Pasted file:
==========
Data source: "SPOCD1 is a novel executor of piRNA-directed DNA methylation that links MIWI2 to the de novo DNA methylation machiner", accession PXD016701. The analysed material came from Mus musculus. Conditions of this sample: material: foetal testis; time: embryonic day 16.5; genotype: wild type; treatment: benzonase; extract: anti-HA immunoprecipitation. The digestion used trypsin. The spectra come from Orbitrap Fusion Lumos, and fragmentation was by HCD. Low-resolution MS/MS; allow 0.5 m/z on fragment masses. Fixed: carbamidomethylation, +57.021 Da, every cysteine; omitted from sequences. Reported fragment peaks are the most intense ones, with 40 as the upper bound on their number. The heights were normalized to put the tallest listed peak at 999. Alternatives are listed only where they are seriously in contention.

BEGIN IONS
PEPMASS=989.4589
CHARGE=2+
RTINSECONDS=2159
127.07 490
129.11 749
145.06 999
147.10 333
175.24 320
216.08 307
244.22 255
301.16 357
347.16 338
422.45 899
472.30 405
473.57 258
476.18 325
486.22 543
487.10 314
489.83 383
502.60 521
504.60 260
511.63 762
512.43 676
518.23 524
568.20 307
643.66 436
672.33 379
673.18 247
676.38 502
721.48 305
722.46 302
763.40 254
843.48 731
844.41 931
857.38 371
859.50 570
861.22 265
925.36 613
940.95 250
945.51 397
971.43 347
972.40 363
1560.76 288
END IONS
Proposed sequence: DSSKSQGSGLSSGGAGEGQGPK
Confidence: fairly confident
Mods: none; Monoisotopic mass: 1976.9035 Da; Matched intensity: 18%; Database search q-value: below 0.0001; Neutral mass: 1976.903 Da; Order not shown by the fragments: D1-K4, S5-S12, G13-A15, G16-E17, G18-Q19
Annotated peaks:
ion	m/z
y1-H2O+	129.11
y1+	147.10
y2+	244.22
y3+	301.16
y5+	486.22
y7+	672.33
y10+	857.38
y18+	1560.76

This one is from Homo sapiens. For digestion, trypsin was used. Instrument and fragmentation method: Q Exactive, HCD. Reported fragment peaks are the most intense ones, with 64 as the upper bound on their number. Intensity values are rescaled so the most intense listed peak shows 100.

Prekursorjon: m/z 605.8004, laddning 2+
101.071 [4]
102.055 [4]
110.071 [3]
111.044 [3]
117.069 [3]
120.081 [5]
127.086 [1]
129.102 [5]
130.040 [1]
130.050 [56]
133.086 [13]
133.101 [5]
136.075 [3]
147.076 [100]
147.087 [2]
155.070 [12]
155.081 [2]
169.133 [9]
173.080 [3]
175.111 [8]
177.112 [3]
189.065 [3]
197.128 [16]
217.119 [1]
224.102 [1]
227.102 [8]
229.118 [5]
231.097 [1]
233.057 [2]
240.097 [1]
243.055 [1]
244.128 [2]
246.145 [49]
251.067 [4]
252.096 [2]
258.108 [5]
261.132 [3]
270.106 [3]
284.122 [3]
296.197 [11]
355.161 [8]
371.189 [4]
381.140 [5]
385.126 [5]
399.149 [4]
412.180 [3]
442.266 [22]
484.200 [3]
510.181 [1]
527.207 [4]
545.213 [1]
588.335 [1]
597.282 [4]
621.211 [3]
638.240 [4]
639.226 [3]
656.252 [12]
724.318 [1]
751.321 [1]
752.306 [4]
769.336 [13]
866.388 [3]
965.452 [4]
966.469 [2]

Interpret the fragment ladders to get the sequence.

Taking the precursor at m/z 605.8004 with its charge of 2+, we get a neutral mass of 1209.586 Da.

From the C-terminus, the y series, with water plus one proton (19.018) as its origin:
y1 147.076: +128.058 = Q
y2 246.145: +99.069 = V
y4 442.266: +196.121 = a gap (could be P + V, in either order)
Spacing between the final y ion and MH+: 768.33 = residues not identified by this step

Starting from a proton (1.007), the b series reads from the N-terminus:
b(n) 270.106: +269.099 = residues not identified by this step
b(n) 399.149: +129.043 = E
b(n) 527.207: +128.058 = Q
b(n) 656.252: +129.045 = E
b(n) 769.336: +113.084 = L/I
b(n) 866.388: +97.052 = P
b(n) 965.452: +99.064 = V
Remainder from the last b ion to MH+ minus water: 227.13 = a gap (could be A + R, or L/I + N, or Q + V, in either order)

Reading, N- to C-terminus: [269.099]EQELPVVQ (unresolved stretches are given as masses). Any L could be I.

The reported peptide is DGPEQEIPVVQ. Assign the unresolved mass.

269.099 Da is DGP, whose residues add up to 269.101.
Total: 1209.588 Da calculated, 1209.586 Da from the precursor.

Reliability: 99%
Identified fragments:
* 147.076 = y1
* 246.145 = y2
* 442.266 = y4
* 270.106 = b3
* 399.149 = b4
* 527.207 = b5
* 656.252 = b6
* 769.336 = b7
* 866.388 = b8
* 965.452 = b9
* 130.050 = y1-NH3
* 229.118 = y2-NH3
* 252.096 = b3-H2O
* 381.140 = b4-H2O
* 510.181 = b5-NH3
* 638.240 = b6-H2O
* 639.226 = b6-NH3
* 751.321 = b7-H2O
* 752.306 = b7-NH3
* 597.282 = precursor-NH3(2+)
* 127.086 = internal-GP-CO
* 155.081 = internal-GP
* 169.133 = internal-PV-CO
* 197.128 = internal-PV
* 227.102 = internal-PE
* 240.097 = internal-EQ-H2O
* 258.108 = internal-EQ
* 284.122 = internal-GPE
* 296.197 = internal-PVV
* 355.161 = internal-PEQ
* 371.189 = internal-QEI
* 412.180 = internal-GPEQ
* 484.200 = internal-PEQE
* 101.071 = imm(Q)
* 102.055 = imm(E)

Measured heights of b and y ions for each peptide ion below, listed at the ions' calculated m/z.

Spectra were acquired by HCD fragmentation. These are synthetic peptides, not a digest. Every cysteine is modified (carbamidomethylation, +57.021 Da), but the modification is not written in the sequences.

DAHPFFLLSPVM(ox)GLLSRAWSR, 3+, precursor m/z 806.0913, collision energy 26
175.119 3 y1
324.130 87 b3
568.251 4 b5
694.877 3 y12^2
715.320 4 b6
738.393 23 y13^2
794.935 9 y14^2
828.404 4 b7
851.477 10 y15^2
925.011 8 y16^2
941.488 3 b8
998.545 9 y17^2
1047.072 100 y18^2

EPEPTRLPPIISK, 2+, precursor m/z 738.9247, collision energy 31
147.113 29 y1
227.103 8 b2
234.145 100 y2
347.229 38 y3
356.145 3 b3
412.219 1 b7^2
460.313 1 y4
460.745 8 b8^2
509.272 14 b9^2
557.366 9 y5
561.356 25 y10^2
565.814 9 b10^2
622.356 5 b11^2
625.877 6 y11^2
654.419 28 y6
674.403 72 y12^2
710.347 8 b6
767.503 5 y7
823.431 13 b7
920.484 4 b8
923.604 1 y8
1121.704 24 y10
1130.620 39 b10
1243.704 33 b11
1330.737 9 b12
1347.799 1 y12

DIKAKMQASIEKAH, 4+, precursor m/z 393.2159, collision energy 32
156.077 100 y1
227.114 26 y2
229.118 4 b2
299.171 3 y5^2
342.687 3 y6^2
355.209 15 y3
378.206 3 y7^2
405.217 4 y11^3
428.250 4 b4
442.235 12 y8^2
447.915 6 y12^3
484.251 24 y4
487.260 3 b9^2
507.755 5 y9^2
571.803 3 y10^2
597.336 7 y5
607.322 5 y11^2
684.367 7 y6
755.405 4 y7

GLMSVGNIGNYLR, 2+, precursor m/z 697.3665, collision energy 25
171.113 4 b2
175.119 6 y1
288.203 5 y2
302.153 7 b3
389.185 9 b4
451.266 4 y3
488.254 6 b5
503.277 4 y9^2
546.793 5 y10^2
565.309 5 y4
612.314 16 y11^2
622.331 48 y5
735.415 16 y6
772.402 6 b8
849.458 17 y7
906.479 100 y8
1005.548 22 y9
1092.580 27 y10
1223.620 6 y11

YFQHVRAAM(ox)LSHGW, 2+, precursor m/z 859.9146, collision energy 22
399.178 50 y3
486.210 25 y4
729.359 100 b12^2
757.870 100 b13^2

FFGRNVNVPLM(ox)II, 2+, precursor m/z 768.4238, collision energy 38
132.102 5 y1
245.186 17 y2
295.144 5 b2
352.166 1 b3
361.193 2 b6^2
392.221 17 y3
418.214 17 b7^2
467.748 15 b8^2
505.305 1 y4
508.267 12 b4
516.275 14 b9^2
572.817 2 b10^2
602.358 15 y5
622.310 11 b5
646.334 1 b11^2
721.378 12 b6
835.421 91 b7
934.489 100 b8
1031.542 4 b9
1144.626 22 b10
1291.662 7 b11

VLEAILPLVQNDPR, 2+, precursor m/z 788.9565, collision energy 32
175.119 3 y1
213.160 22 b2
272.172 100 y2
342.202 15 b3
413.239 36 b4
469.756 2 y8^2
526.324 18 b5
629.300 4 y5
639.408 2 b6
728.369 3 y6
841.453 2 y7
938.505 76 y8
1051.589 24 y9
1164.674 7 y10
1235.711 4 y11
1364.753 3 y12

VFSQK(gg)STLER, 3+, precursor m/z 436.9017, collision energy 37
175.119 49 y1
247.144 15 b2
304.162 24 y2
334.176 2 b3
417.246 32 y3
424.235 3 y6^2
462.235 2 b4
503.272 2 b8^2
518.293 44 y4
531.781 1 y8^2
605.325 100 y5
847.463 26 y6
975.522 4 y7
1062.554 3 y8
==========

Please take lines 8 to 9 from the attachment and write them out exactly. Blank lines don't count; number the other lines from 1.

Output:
145.06 999
147.10 333